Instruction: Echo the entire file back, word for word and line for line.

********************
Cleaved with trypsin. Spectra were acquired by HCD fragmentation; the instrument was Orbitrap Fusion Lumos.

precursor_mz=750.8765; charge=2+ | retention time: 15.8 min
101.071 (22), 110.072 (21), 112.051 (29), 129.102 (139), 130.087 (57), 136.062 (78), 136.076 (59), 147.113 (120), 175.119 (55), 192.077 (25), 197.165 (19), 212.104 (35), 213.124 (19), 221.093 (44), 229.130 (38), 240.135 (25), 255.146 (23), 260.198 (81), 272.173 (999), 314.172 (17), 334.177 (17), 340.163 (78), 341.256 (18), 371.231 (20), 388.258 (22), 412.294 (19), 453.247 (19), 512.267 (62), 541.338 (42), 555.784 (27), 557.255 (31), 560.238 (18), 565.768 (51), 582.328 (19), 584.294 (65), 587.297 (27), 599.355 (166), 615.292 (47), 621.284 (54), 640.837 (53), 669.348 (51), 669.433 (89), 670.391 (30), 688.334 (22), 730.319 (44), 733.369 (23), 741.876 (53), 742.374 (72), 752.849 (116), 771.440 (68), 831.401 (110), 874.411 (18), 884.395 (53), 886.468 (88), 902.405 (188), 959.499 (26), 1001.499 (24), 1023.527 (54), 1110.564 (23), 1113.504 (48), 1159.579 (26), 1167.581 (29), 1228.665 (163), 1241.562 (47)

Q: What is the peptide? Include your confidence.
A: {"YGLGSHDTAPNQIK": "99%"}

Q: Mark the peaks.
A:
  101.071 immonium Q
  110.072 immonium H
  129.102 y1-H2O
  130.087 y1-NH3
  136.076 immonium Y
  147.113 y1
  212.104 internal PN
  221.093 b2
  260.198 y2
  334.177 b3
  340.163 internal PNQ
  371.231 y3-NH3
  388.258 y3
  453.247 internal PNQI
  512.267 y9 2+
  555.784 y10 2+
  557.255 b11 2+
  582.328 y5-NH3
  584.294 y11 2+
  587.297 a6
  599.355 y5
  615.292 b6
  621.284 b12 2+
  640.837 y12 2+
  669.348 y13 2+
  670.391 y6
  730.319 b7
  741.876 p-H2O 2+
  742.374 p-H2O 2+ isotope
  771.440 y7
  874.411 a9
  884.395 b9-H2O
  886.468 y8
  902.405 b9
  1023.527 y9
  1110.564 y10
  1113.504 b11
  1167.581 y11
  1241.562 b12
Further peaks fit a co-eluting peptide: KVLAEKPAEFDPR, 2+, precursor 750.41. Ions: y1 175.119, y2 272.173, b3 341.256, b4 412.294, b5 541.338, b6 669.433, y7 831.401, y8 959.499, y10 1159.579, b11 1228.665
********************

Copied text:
Cleaved with trypsin. Spectra were acquired by HCD fragmentation; the instrument was Orbitrap Fusion Lumos.

precursor_mz=750.8765; charge=2+ | retention time: 15.8 min
101.071 (22), 110.072 (21), 112.051 (29), 129.102 (139), 130.087 (57), 136.062 (78), 136.076 (59), 147.113 (120), 175.119 (55), 192.077 (25), 197.165 (19), 212.104 (35), 213.124 (19), 221.093 (44), 229.130 (38), 240.135 (25), 255.146 (23), 260.198 (81), 272.173 (999), 314.172 (17), 334.177 (17), 340.163 (78), 341.256 (18), 371.231 (20), 388.258 (22), 412.294 (19), 453.247 (19), 512.267 (62), 541.338 (42), 555.784 (27), 557.255 (31), 560.238 (18), 565.768 (51), 582.328 (19), 584.294 (65), 587.297 (27), 599.355 (166), 615.292 (47), 621.284 (54), 640.837 (53), 669.348 (51), 669.433 (89), 670.391 (30), 688.334 (22), 730.319 (44), 733.369 (23), 741.876 (53), 742.374 (72), 752.849 (116), 771.440 (68), 831.401 (110), 874.411 (18), 884.395 (53), 886.468 (88), 902.405 (188), 959.499 (26), 1001.499 (24), 1023.527 (54), 1110.564 (23), 1113.504 (48), 1159.579 (26), 1167.581 (29), 1228.665 (163), 1241.562 (47)

Q: What is the peptide? Include your confidence.
A: {"YGLGSHDTAPNQIK": "99%"}

Q: Mark the peaks.
A:
  101.071 immonium Q
  110.072 immonium H
  129.102 y1-H2O
  130.087 y1-NH3
  136.076 immonium Y
  147.113 y1
  212.104 internal PN
  221.093 b2
  260.198 y2
  334.177 b3
  340.163 internal PNQ
  371.231 y3-NH3
  388.258 y3
  453.247 internal PNQI
  512.267 y9 2+
  555.784 y10 2+
  557.255 b11 2+
  582.328 y5-NH3
  584.294 y11 2+
  587.297 a6
  599.355 y5
  615.292 b6
  621.284 b12 2+
  640.837 y12 2+
  669.348 y13 2+
  670.391 y6
  730.319 b7
  741.876 p-H2O 2+
  742.374 p-H2O 2+ isotope
  771.440 y7
  874.411 a9
  884.395 b9-H2O
  886.468 y8
  902.405 b9
  1023.527 y9
  1110.564 y10
  1113.504 b11
  1167.581 y11
  1241.562 b12
Further peaks fit a co-eluting peptide: KVLAEKPAEFDPR, 2+, precursor 750.41. Ions: y1 175.119, y2 272.173, b3 341.256, b4 412.294, b5 541.338, b6 669.433, y7 831.401, y8 959.499, y10 1159.579, b11 1228.665